On a fan coming to terms with ‘I still love Kanye’ throughout the artist’s past rants and most recent revelation
She take my money when I’m in need
Yeah, she’s a triflin’ friend indeed
Oh, she’s a gold digger
Way over town, that digs on me
Cue the drum bass and I’m taken back to 2005, pre-Twitter and Kanye West sans the MAGA cap. West’s sound, the lyrics, even the album cover of Late Registration (a bear standing in front of two gigantic doors) under which the song was released stood out from the clubby, hip hop music of yore (though Gold Digger placed 14th in the Billboard charts in ‘05). In the same year, Kanye spoke out about hip hop’s homophobia. He became one of the first rappers to say he doesn’t have a problem with homosexuality. But I didn’t care or know much about the artist or what he had to say; I was just interested in his music.
Then in 2007, Good Life came out. ‘I go for mine, I got to shine/ Now throw your hands up in the sky’ became the anthem of a goal digging generation—or at least my group of friends. That and Stronger were on repeat on Friday or Saturday nights out or a common request to the club DJ among friends and strangers alike. A year later, Kanye dropped his fourth studio album 808’s & Heartbreaks, which corroborated just how diverse he is as an artist. If Late Registration was more soul and Graduation was a little more Daft Punk, 808’s & Heartbreaks “reflect and enact emotional dissonance, to brilliant effect (axs.com).”
Who is this Kanye West? Now I’m interested.
Kanye West a.k.a Yeezus, born June 8, 1977, transcends the title rap artist; he’s a record producer, entrepreneur, fashion designer and, well, a self-proclaimed creative genius to which even some of his harshest critics can’t disagree. The Chicagoan first came into the scene as a producer for Roc-A-Fella Records in the early 2000s before pursuing a solo career as a rapper. He later founded his own record label GOOD Music and produced his subsequent albums that boast West’s range and heterogenous music styles with predominantly hip hop influences. The critically acclaimed artist later expanded to fashion design with successful collaborations, most notably with Adidas, and spawned his own line Yeezy. He also heads his own creative content company named after his mom, DONDA. And unless you live under a rock, you’d know he’s married to Kim Kardashian, has four kids—with Psalm as the newest addition—and just dropped his latest studio album Jesus is King.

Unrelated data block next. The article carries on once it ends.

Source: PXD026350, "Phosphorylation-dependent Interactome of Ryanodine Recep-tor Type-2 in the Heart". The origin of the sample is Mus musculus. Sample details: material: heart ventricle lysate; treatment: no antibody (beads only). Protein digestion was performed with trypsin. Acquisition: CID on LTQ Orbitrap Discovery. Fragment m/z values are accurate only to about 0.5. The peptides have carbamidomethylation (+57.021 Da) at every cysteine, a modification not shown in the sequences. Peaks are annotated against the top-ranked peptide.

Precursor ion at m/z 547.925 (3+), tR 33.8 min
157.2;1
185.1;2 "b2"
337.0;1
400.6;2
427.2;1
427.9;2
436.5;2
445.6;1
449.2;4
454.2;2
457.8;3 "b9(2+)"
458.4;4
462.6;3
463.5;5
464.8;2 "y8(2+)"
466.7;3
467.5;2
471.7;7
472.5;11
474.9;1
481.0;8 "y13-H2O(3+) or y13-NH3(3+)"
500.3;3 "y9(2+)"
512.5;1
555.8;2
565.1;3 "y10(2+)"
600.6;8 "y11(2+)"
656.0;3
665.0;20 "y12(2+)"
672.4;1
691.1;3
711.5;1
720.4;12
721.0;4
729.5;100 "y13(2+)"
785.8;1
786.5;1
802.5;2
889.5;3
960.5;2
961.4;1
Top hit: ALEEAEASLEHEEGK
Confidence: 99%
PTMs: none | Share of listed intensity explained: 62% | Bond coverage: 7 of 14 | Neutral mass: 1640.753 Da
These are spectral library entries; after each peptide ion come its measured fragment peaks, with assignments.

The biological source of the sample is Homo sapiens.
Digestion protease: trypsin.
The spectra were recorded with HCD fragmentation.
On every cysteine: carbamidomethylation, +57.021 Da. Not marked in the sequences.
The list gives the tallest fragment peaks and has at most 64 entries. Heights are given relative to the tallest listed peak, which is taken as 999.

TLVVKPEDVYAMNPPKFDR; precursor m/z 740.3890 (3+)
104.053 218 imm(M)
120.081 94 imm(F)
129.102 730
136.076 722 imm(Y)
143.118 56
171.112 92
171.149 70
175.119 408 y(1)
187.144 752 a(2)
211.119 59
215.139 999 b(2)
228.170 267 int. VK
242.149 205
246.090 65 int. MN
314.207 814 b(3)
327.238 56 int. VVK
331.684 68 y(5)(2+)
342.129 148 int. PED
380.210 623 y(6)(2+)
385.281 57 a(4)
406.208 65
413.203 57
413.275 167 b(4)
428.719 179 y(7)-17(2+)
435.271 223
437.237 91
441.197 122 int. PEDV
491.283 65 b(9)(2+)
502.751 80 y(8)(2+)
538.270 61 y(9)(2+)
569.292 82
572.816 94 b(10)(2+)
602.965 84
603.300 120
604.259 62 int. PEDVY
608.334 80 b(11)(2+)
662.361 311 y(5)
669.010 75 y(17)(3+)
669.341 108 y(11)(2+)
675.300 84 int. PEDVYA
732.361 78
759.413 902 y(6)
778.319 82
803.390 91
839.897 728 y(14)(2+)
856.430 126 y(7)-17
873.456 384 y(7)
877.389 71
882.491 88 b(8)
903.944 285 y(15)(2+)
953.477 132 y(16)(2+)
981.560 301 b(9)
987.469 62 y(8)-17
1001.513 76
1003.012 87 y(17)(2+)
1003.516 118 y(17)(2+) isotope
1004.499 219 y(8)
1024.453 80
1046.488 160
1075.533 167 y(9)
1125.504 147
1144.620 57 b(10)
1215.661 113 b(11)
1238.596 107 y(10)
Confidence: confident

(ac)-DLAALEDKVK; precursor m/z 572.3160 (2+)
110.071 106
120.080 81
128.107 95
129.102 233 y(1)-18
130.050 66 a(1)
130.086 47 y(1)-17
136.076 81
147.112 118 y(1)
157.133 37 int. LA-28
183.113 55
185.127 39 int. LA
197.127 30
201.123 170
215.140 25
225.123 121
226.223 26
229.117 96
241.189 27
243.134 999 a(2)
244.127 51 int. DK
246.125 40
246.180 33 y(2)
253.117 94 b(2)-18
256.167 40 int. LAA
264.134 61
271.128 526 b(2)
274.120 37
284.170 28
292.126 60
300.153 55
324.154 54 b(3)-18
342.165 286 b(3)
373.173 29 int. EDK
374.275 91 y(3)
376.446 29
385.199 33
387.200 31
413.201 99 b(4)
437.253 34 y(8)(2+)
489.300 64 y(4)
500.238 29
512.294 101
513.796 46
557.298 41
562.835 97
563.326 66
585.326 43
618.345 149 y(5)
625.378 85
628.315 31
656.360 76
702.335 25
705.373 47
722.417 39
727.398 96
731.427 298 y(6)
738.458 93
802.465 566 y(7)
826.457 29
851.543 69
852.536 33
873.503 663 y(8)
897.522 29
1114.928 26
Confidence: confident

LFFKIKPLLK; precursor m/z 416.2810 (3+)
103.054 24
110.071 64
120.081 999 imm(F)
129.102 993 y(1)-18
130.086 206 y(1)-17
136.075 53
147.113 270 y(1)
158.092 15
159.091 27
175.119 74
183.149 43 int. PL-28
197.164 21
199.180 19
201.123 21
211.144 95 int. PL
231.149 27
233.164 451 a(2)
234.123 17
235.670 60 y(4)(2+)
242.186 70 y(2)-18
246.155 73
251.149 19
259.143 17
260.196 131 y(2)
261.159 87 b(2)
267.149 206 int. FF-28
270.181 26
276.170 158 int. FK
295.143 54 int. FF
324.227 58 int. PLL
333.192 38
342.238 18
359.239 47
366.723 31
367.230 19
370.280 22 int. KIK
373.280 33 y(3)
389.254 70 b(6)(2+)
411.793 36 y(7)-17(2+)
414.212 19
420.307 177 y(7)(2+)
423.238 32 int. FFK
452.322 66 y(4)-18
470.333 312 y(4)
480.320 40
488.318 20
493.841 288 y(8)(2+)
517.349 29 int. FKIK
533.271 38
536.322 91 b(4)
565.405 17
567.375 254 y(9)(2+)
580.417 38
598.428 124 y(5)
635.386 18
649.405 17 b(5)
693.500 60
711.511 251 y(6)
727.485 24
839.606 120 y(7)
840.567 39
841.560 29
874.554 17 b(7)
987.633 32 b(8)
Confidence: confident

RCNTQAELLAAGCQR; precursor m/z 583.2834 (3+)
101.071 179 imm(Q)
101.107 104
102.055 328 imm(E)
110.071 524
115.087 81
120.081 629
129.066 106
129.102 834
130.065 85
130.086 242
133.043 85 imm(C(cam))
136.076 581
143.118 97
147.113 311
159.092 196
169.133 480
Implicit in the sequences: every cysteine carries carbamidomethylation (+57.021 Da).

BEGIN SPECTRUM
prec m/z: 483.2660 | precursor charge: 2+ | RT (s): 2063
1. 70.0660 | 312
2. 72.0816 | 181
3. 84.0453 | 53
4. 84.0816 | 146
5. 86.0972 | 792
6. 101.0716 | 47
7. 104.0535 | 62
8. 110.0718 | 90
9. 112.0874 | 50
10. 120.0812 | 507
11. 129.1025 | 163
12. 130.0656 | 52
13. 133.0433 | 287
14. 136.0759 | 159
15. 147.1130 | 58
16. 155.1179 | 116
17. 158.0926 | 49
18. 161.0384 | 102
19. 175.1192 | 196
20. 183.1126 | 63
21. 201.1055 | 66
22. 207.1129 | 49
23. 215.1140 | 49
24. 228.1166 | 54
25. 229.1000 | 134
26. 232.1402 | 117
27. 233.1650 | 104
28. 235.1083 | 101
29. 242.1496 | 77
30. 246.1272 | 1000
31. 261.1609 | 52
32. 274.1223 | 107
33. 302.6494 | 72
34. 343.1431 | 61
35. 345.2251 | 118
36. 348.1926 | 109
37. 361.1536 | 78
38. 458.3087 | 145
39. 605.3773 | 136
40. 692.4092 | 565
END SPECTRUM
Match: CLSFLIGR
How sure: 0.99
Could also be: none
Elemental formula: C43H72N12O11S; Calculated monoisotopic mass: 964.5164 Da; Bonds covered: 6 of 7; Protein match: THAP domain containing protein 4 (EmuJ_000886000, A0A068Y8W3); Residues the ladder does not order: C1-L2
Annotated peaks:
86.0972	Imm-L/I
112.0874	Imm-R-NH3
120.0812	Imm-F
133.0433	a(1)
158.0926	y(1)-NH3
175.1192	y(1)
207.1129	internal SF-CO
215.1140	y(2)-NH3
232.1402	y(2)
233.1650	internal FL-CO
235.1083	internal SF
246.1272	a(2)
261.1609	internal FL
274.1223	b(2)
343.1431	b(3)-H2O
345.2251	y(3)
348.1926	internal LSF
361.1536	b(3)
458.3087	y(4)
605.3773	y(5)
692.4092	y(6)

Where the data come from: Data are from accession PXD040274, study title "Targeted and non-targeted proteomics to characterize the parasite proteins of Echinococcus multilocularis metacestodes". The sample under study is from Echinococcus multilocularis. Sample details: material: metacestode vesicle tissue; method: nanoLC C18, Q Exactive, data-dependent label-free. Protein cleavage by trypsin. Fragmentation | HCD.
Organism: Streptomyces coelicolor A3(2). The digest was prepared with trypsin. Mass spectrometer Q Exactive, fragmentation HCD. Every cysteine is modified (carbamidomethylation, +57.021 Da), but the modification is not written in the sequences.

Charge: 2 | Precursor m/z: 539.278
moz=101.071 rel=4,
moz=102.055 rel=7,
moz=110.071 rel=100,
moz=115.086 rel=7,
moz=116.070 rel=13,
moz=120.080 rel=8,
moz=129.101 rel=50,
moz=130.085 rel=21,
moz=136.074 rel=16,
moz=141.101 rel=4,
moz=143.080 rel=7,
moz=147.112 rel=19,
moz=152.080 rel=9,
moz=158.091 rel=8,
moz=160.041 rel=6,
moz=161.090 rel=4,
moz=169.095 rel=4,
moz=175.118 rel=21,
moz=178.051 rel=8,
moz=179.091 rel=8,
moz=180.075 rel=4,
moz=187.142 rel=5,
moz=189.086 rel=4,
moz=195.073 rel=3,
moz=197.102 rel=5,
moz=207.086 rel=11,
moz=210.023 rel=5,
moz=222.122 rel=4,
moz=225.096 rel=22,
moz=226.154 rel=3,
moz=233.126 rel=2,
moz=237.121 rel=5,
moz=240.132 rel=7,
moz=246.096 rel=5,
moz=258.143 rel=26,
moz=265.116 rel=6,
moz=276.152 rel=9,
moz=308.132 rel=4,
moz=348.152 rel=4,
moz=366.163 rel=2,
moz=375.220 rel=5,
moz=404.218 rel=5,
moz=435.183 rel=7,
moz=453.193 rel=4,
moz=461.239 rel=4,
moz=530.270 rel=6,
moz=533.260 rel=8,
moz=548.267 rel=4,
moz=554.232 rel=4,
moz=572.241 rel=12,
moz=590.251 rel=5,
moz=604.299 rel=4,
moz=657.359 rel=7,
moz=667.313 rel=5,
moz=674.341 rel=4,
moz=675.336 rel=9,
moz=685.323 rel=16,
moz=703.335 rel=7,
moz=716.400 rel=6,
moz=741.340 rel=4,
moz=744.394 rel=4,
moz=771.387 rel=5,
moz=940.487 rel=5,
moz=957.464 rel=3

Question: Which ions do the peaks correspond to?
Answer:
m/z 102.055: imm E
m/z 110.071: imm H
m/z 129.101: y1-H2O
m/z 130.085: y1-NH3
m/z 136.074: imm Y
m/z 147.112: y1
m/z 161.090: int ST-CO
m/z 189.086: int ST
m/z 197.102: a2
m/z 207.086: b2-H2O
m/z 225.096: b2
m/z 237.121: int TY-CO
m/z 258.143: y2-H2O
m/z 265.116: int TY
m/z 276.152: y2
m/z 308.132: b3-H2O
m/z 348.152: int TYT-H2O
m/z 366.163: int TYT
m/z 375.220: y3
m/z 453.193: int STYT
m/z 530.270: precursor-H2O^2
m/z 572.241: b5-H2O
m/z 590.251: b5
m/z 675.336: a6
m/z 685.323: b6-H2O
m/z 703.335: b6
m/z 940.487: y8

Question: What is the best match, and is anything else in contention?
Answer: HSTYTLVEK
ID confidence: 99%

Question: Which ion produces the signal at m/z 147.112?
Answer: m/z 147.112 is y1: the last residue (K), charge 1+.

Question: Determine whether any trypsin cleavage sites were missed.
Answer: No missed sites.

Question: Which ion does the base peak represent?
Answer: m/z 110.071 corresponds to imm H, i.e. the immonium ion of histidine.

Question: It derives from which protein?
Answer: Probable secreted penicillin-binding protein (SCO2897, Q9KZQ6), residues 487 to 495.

“JESUS IS KING”
Sunday Service Experience
The Forum Los Angeles Todayhttps://t.co/Xu4WGECVsT pic.twitter.com/xci1nkfjVt
— ye (@kanyewest) November 3, 2019
But if you’ve never listened to Kanye West, you’d only know him as one of music and pop culture’s most controversial and polarizing icons. From his Taylor Swift diss at the VMAs to his “George Bush hates black people” outburst, publicly proclaiming his love for The Donald to saying 400 years of slavery “sounds like a choice” and the rest of his free-thinking/seemingly alt-right statements, West sounds like (to quote Obama) a complete “jackass.”
But who really is Kanye West?
Maybe only Kanye would know. But as a fan of his music, creative influence and brand of unfiltered authenticity, I can only speak for myself and perhaps fellow fans.
“Why do you still like Kanye,” asked a colleague when the artist publicly pledged allegiance to Trump via a series of Tweets. I replied, “I don’t agree with everything he says or does, but I like him as an artist.” Would I revisit my Christian faith because he found salvation in his? Maybe, maybe not, but I did enjoy listening to Jesus is King.
There’s so much more I want to say in defense of Kanye, but as someone once said and wrote, “proximity limits” and honestly, people can like or dislike him, and it won’t change my appreciation for the artist. I never have the words or enough of it to explain exactly how his music affects me; how brilliant Through The Wire was as it alluded to a near-death experience he had in 2002. Only One can bring nearly anyone to tears because when you listen to it too many times, you’ll hear his breath jump and West cry in the out of sync parts as he sings about his departed mother.
Those visuals, from his Takashi Murakami- and George Condo-designed album covers to his music videos? Different, not always palatable to the general public but always well thought-out. Runaway from the operatic My Beautiful Dark Twisted Fantasy was just as beautiful and twisted as it was experimental; Famous was visually stunning and poetic, and Fade featuring an Alex Owens-esque (see: Flashdance) Teyana Taylor was just FIRE.
There’s so much more to be said, of him as a rounded aesthete: how he, with the help of Christine Centenera, transformed the Kardashians into one hell of a stylish clan; how he empowered a pregnant Kim who just wanted to wear maternity clothes by literally styling her and changing the way she saw her thicker state; how he secretly had hand at Virgil Abloh’s appointment as artistic director for menswear at Louis Vuitton…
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We may never understand Kanye West, his crazy, the reason behind his provocations and his salvation. Is it real or is it performance art, a publicity stunt or a for-real celebrity conversion? Many miss the old Kanye, are confused with the “new” Kanye, but when he speaks up or raps about his exploration of bipolar disorder or rekindled fire for his faith, I’m taken back to the early 00’s, pre-Twitter and Kanye West with the message: “To the hustlers, killers, murderers, drug dealers even the strippers. Jesus walks for them.”
I still love Kanye.
This article was updated November 22, 2019.
Art Alexandra Lara.